Tuesday, September 29, 2015

The Brand Manager and the C-Suite

If you are the manager or marketer of a brand, especially of an organization-level brand, you need to know how to speak the language of organization’s leadership team.  Here are some hints on how to do that.

First, you should think of the brand’s marketing plan as a request for a certain amount of resources for a specific return on that investment. For instance, if you spend $X million building and promoting this brand, its market share will increase by Y% and its sales will increase by $Z.

When thinking through any recommendation, consider how it will play with each organization function. How will it help them? In what ways might it be misunderstood by them or even be a threat to them?

Know that senior managers manage by the achievement against specific objectives. The more you can quantify what you will achieve with the brand the better.

It is very useful to get a key brand metric to be included in a balanced organization scorecard.  Brand awareness, brand preference, market share, share of wallet and attitudinal loyalty are all candidates for this.

Enlist the CEO as the chief brand advocate. Help the CEO to understand that the organization brand’s promise is not that different from the organization’s mission, vision and values, except that it delivers the added benefit of relevant differentiation. Ask permission to insert brand-related messages into the CEO’s speeches, fireside chats and other communications. The CEO can use the brand as the platform to align his or her leadership team and then rally all of the employees around his or her vision.

Help the CFO to understand that the brand is an asset, an asset that adds tremendous value to the organization’s reputation, stock price and total valuation. Assets need to be managed so that they grow, not shrink.

There are several ways to appeal to the HR vice president. The linkage between brand archetype/values/personality and corporate culture is strong. A brand can only deliver on its promise if the organization is designed to deliver on that promise. The HR and marketing functions are similar in two ways: (1) they both deal with very important organization assets that have a touchy/feely non-quantitative human side to them that not everyone else in the organization understands and (2) they are often the first functions that receive budget cuts during financially troubled times despite their importance to the organization. And the external brand promise and the employer brand promise must have some congruence. They are dependent on one another. Finally, one of the primary benefits of a strong brand is that it helps an organization attract, hire and retain talented employees.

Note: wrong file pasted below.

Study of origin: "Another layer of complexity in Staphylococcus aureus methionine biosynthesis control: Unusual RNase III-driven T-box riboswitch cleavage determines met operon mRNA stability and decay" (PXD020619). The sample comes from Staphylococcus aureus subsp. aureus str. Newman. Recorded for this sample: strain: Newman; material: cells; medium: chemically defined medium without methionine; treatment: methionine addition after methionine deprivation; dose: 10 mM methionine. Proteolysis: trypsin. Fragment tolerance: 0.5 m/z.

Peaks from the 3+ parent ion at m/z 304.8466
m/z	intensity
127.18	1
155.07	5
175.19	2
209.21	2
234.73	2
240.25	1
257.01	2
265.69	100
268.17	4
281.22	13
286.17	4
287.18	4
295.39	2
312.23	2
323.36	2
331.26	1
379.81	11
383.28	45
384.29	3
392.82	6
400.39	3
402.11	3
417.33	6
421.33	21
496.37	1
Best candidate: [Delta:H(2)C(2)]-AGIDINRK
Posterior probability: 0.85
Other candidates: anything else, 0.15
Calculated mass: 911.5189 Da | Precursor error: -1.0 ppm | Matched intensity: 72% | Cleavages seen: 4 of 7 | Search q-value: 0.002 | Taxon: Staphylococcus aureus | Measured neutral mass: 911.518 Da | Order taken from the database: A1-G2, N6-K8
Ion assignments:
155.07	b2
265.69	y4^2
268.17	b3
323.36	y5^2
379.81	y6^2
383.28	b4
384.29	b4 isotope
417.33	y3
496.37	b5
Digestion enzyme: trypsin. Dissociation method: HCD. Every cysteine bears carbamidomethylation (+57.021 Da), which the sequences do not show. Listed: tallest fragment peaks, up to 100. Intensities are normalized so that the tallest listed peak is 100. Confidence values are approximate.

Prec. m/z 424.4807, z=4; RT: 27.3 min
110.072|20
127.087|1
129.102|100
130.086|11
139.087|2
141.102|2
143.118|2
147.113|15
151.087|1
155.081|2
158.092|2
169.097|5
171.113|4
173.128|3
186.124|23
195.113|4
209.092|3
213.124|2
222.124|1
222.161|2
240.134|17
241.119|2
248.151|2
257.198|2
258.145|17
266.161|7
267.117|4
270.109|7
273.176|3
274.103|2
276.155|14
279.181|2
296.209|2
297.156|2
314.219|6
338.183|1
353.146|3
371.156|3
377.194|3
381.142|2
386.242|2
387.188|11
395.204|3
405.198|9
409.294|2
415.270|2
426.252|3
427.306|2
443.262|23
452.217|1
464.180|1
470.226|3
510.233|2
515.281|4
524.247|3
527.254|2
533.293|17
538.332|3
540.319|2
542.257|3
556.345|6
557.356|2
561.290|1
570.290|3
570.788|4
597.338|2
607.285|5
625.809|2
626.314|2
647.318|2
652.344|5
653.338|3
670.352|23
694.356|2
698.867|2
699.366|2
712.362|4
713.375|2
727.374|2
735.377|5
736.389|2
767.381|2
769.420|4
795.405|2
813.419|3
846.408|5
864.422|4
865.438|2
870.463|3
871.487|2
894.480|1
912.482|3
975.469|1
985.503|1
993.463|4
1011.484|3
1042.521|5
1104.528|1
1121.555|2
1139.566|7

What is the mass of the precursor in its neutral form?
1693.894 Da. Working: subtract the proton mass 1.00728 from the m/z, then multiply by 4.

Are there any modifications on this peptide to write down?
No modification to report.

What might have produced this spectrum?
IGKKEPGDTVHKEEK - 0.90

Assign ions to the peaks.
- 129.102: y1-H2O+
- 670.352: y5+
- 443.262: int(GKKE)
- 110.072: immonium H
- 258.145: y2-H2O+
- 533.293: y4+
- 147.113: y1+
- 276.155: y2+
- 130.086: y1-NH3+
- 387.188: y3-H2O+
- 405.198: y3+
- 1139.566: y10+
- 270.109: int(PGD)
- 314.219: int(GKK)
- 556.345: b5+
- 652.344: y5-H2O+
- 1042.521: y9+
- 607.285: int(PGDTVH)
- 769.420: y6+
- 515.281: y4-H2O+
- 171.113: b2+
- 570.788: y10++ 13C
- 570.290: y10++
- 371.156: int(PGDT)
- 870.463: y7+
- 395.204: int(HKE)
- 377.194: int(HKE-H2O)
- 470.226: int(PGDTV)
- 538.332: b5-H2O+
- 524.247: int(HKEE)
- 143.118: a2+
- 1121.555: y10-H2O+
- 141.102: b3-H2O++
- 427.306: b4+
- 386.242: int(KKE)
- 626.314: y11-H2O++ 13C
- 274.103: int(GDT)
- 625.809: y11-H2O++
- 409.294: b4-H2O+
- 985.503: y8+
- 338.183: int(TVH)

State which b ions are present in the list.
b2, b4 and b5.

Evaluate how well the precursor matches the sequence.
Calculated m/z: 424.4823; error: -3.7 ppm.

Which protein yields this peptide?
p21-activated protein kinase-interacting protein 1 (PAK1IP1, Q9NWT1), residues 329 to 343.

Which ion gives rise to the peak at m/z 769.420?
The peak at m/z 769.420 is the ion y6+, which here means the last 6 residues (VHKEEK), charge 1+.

The vice president of operations may not understand the importance of the brand or of marketing in general. That is why it is very important to include him or her in all of the brand strategy formulation discussions so that he or she has a better understand of and buy-in to key brand strategy and investment decisions. It is also important to understand how certain brand actions might create conflicts with or difficulties for operations including increasing complexity or costs.

The chief information or technology officer will need to understand how the company's computer systems and other technology either enhance or detract from the brand's promise. It is important that this person understands how the brand's promise is a key part of the organization's success formula. If he or she does not understand this, projects that can impact the brand might be assigned much lower priorities. 

The sales vice president will be better able to sell the brand through his or her organization if the brand’s elevator speech is built into selling scripts. It is useful to include input from salespeople in the crafting of that elevator speech. They know what helps sell a brand.

The general counsel typically understands the importance of protecting the brand legally so that its equity is not diluted. You should work with people in his or her department to insure that the brand is being legally protected, preferably proactively.

The most important thing is to involve the entire leadership team in the crafting of the brand’s strategy and positioning. We offer consensus-building brand positioning and brand architecture workshops for this purpose.